itself. "The grand security of our government, and the very pillar upon which it stands, is founded upon the steady belief of the subject's obligation to an absolute and unconditional obedience to the supreme power in all things lawful, and the utter illegality of any resistance upon any pretence whatsoever."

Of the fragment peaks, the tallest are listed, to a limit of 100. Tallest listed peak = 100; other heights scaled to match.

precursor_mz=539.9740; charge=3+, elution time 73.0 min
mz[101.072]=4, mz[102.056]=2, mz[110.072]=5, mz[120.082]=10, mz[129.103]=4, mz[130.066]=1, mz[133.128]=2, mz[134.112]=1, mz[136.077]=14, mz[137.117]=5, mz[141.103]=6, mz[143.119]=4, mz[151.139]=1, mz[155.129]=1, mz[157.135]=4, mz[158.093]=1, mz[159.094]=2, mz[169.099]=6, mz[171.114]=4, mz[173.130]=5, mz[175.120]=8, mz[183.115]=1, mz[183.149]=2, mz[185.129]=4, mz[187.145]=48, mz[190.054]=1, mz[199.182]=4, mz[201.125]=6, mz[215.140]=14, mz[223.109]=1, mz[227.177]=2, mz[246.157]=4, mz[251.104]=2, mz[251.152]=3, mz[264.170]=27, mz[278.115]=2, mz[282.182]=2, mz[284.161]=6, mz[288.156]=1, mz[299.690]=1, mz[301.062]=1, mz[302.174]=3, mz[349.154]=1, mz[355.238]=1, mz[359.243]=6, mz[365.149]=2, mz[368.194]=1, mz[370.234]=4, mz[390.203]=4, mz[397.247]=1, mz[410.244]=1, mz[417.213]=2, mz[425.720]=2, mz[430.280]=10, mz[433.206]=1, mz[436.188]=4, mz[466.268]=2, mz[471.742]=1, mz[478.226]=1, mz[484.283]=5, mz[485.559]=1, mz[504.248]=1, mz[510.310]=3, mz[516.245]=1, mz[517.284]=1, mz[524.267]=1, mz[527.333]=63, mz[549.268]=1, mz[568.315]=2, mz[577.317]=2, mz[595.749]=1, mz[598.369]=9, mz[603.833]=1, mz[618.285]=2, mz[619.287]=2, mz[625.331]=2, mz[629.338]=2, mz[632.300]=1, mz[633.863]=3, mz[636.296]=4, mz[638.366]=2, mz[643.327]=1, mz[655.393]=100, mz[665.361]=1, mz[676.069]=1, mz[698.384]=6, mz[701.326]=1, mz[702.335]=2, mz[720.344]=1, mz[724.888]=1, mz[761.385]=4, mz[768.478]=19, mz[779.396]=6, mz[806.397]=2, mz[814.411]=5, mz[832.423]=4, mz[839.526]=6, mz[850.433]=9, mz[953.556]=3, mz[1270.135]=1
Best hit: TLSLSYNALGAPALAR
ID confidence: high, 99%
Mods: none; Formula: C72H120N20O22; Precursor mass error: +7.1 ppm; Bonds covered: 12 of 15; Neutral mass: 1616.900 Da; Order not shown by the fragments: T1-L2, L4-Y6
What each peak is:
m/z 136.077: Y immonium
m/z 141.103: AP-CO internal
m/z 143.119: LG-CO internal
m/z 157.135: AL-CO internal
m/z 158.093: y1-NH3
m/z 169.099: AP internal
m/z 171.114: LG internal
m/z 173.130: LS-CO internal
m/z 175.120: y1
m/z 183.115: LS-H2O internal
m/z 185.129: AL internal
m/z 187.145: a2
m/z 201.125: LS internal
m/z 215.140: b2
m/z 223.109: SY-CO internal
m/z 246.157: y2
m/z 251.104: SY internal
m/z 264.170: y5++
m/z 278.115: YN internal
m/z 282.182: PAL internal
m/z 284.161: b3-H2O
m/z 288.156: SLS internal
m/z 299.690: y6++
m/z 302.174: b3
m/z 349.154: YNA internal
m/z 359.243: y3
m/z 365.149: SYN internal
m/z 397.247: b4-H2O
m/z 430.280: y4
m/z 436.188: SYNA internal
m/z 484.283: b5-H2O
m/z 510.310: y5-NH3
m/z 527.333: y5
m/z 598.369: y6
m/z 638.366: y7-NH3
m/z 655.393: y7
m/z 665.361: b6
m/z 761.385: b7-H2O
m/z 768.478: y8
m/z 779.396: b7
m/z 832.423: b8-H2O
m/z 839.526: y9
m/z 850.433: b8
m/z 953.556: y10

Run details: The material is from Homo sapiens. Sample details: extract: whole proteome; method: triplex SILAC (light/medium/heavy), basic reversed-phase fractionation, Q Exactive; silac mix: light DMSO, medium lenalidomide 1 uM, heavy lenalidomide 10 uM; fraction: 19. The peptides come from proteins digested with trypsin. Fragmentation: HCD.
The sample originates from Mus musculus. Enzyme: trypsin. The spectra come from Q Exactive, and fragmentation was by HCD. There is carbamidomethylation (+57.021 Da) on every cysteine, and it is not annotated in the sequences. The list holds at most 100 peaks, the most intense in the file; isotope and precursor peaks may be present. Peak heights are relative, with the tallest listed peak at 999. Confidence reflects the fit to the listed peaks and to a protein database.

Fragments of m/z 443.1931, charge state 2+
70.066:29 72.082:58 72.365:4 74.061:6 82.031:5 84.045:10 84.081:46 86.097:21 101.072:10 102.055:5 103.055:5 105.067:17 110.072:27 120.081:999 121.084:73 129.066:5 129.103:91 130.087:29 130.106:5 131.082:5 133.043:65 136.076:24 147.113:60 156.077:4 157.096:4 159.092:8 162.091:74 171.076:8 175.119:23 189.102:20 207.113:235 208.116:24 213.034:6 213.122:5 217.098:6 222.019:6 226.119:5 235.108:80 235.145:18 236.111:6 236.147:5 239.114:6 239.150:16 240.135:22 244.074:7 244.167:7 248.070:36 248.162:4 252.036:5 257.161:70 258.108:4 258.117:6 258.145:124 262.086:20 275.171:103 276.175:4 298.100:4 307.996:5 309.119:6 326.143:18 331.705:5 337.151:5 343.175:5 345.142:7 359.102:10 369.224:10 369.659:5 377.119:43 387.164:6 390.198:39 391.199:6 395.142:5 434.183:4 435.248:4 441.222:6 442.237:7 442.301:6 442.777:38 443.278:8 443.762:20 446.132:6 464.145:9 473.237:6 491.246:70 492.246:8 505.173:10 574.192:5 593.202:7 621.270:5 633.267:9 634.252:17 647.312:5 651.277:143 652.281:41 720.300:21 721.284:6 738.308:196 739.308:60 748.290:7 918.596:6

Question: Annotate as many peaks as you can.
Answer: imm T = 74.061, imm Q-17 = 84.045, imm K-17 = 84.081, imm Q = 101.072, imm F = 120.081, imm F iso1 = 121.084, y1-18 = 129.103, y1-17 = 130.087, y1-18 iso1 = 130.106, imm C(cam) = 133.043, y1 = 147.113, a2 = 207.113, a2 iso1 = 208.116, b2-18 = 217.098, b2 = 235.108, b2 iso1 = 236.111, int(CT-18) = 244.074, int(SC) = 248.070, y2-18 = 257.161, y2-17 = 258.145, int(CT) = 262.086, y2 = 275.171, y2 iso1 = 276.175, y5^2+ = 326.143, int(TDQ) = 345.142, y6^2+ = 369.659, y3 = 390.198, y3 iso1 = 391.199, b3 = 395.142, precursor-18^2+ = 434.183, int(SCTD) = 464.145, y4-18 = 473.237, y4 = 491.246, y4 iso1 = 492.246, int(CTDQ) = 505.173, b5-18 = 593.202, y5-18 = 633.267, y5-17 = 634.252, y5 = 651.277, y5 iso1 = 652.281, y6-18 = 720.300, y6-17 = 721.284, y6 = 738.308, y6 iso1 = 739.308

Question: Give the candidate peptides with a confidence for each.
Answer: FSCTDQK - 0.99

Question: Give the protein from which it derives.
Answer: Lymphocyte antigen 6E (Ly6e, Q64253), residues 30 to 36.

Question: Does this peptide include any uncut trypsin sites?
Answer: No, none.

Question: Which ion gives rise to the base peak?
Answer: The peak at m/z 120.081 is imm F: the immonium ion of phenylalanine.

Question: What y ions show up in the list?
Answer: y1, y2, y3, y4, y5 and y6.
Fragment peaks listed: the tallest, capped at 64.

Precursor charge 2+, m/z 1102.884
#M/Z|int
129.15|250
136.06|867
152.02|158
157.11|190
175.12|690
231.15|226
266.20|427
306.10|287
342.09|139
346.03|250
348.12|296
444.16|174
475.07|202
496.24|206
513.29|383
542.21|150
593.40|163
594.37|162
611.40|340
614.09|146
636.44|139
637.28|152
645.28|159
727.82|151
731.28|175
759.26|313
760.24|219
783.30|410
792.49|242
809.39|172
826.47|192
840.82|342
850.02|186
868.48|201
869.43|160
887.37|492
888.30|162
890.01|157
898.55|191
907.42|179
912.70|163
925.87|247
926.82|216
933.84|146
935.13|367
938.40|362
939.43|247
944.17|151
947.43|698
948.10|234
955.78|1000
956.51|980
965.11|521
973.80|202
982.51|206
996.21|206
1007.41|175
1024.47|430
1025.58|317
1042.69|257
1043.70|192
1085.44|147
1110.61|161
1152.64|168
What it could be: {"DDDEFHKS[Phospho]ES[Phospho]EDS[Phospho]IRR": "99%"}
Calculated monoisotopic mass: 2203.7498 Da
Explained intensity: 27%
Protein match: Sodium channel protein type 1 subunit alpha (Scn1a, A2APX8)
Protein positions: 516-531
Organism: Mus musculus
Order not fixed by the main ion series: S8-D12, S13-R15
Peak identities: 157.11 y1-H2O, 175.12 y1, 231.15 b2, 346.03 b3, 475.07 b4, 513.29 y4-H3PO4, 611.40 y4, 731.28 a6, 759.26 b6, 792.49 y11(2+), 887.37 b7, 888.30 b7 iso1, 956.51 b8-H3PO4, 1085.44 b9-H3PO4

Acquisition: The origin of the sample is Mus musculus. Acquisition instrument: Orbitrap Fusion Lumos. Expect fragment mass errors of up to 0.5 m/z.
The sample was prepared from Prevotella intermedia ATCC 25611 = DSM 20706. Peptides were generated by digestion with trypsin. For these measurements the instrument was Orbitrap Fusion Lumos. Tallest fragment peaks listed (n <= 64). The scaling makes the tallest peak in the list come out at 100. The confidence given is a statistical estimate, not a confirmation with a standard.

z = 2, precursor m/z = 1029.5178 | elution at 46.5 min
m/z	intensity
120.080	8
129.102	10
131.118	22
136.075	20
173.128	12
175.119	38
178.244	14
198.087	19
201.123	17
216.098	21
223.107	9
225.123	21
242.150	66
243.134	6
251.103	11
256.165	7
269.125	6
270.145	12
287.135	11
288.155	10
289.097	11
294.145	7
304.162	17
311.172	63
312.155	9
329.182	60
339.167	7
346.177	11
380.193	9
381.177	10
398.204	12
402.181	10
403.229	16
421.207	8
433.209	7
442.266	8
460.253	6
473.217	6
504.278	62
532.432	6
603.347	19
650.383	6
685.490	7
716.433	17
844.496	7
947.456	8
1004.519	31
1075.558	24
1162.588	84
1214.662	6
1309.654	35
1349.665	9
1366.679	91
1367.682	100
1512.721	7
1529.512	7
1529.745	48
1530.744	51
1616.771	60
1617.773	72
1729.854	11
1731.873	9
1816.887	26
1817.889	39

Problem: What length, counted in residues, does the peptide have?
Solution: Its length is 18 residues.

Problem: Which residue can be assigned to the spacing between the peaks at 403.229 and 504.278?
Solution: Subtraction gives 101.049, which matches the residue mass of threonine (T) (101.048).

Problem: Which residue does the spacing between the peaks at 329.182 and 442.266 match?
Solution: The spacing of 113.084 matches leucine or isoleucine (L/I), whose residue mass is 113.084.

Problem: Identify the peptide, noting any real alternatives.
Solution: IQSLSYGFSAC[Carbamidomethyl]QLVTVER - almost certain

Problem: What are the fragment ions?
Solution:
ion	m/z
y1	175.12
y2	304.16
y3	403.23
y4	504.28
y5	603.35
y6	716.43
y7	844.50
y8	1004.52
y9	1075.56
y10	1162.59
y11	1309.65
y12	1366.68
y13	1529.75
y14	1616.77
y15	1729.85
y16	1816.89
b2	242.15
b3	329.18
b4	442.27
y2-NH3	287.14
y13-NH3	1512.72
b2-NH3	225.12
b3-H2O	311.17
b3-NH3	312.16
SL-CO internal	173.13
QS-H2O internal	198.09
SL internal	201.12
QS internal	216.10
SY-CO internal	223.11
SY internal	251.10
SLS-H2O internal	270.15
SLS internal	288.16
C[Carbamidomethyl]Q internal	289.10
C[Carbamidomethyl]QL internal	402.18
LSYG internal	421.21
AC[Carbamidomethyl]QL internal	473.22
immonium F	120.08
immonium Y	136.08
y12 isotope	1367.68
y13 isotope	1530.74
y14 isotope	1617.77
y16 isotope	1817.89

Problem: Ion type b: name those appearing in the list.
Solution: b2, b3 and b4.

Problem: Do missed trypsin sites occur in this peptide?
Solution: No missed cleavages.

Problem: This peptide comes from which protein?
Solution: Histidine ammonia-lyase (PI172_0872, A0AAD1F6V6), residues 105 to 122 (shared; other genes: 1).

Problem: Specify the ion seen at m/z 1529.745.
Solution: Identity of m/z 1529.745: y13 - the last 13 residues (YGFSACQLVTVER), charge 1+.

Then came the great trial in the House of Lords, and Sacheverell's most able defence, often attributed to his friend Atterbury. This speech, which Boyer calls "studied, artful, and pathetic," deeply affected the fair sex, and even drew tears from some of the tender-hearted; but a certain lady to whom, before he preached the sermon, Sacheverell had explained the allusions in it to William III., the Ministry, and Lord Godolphin, was so astonished at the audacity of his public recantation that she suddenly cried out, "The greatest villain under the sun!" But for this little fact, one might think Sacheverell was unfairly treated. At the end of it all, however, he was only suspended from preaching for three years, and his sermons condemned to be burnt before the Royal Exchange in presence of the Lord Mayor and sheriffs; a sentence so much more lenient than at first seemed probable, that bonfires and illuminations in London and